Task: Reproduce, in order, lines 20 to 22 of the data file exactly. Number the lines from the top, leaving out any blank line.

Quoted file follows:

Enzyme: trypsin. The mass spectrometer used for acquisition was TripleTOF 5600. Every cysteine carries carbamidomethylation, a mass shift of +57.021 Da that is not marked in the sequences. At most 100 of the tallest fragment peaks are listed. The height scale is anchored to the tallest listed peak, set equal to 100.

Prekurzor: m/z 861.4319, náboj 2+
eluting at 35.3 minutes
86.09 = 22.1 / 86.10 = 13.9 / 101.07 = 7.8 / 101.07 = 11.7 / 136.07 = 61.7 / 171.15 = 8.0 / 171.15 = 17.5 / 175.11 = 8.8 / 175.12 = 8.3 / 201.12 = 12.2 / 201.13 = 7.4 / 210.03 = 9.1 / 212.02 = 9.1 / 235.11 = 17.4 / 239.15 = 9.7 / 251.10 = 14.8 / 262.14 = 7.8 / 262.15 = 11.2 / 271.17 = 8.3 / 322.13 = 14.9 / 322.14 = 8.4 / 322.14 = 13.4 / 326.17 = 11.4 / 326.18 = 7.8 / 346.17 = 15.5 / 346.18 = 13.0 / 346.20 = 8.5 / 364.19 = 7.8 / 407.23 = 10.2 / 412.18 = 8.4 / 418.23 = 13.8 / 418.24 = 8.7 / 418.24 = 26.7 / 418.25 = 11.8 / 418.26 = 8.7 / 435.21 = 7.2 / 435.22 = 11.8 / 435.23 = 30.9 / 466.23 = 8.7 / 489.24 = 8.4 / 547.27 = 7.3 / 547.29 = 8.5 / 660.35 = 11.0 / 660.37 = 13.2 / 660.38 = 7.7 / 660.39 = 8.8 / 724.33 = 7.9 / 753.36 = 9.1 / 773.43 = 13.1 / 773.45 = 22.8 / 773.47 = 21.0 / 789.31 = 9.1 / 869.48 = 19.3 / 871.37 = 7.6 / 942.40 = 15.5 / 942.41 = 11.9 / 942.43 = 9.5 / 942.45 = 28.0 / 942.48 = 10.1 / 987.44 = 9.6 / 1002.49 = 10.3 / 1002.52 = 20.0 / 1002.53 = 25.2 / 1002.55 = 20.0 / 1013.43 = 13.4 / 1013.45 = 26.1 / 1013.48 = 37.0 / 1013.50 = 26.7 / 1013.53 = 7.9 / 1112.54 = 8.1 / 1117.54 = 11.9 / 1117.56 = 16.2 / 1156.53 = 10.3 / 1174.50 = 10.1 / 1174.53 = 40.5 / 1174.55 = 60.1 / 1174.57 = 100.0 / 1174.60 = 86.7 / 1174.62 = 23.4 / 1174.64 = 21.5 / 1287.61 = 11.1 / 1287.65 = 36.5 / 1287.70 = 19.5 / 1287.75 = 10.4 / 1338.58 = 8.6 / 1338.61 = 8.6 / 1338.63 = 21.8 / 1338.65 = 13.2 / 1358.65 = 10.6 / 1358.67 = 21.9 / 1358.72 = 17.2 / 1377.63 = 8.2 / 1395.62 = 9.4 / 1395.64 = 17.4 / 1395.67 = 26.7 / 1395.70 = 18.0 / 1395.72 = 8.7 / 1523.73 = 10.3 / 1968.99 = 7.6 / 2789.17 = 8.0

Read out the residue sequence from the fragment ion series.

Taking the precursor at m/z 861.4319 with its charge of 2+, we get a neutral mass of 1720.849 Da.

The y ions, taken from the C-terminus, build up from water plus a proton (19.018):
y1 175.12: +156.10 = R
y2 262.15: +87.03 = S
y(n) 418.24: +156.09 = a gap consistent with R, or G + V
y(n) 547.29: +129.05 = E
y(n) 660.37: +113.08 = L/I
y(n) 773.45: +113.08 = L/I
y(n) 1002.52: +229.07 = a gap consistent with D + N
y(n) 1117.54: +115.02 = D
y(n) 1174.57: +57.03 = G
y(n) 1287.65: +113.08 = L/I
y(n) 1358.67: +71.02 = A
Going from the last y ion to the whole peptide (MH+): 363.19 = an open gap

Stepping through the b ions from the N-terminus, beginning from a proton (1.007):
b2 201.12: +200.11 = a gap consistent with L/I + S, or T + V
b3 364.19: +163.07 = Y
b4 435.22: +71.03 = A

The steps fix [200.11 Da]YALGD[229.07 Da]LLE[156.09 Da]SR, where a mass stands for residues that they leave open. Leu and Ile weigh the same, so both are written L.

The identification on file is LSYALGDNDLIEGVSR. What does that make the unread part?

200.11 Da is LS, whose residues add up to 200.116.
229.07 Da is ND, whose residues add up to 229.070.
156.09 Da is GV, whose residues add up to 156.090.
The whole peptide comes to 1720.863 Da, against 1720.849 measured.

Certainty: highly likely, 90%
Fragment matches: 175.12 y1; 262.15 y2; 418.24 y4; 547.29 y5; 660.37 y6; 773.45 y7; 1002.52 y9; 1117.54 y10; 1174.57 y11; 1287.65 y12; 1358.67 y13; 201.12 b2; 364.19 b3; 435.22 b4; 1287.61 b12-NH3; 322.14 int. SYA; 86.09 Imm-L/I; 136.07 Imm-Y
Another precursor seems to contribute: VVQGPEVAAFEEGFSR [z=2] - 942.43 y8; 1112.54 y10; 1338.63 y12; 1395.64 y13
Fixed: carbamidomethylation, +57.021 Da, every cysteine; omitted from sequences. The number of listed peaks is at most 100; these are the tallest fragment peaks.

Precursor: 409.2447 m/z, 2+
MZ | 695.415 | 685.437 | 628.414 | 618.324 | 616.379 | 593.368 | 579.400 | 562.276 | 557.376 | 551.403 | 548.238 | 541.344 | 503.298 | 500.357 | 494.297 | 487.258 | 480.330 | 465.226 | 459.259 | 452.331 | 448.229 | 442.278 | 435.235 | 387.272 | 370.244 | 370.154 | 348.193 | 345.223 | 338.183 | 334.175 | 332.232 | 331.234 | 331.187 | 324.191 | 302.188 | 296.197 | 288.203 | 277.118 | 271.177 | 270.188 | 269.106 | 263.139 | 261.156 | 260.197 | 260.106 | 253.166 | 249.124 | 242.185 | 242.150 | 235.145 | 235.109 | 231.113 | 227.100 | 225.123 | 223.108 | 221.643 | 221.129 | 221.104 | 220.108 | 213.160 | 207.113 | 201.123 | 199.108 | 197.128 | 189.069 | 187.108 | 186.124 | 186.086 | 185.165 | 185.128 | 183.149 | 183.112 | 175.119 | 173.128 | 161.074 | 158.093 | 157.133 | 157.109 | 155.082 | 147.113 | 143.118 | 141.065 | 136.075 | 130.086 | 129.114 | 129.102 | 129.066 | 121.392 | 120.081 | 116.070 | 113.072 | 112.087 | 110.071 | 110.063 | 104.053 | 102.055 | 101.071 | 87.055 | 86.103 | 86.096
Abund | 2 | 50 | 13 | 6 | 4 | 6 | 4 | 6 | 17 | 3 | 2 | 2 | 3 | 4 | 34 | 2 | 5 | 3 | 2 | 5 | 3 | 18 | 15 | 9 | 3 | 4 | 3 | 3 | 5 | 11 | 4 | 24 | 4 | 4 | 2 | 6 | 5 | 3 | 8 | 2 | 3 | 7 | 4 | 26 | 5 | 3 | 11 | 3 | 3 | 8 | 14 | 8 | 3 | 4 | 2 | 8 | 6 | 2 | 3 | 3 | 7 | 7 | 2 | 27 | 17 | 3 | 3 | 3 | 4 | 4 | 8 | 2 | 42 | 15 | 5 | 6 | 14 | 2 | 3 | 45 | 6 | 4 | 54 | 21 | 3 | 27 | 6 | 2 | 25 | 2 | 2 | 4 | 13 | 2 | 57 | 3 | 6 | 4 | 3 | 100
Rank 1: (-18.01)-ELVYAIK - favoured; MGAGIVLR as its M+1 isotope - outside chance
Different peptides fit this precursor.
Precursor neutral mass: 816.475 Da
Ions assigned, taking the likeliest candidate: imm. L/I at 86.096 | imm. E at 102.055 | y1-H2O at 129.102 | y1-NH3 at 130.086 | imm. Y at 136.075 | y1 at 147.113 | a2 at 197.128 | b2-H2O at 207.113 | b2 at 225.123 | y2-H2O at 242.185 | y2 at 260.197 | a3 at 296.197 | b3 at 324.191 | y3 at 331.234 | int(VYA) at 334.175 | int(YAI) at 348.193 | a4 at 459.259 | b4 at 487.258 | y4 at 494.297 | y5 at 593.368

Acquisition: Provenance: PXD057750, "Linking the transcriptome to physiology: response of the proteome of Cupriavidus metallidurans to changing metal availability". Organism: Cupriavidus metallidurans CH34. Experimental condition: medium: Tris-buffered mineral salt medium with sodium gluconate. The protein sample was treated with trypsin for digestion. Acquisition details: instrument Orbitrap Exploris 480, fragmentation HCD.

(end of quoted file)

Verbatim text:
Stepping through the b ions from the N-terminus, beginning from a proton (1.007):
b2 201.12: +200.11 = a gap consistent with L/I + S, or T + V
b3 364.19: +163.07 = Y